There's strong evidence that the sweet sticky stuff has antibacterial properties that can speed up the healing process
It soothes sore throats and tastes great in tea. But honey is more than a sweet addition to your diet — it's also a powerful way to help wounds heal.
In a new British Journal of Surgery report, researchers looked at 44 reviews of wound treatment strategies for a variety of injuries. Among the most interesting findings: There was strong evidence showing that honey can cut healing time when applied to mild to moderate burns.
That's something our ancestors may have already known, since honey has been used for healing since ancient times. Between 50 A.D. and 70 A.D., the Greek physician Dioscorides wrote in his medical treatise De Materia Medica that honey was good for treating ulcers. The Edwin Smith Papyrus, an Egyptian medical manual written around 1600 B.C., recommends using honey, usually combined with oil, to treat everything from head wounds to a broken nose to a dislocated jawbone.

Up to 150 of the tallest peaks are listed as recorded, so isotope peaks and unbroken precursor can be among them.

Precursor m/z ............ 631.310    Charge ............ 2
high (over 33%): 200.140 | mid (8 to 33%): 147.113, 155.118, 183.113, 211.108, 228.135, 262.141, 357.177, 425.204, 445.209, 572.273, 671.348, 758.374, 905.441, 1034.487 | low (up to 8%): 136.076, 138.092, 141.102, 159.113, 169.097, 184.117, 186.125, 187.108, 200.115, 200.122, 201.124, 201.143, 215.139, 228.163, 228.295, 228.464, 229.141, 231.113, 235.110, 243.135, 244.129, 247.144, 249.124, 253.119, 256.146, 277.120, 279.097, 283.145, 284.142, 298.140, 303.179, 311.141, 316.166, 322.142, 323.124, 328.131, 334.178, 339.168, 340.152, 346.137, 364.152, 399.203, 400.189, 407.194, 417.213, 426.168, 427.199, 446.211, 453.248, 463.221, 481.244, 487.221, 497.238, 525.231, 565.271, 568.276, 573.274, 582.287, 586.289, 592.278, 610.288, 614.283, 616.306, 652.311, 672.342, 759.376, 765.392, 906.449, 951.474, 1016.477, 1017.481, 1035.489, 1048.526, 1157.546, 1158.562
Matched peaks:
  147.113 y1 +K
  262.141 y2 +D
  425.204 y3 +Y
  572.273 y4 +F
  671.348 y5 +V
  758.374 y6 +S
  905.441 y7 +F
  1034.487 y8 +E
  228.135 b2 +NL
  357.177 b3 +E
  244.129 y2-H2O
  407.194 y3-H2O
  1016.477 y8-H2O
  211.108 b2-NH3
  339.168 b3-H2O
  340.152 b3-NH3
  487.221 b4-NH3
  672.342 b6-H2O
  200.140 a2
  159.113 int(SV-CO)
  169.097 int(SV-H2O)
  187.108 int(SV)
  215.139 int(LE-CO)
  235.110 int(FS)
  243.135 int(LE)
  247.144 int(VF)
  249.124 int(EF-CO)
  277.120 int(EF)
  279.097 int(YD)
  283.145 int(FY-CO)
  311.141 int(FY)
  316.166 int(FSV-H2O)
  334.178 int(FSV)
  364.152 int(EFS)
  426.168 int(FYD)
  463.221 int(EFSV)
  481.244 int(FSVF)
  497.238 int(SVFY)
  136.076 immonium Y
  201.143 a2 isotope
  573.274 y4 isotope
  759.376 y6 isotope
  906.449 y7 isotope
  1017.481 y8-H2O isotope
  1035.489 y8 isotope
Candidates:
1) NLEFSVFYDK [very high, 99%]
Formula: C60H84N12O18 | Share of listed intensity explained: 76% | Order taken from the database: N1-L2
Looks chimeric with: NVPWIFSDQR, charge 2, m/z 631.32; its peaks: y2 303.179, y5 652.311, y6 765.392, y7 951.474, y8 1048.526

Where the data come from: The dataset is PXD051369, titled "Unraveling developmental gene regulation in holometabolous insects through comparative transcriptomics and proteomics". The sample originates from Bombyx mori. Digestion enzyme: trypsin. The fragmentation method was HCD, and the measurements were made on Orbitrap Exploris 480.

"Honey has antibacterial properties, although ancient peoples didn't understand that," says Arlene Shaner, reference librarian for historical collections at the New York Academy of Medicine, which holds the Edwin Smith Papyrus. "But they understood that honey was soothing or healing."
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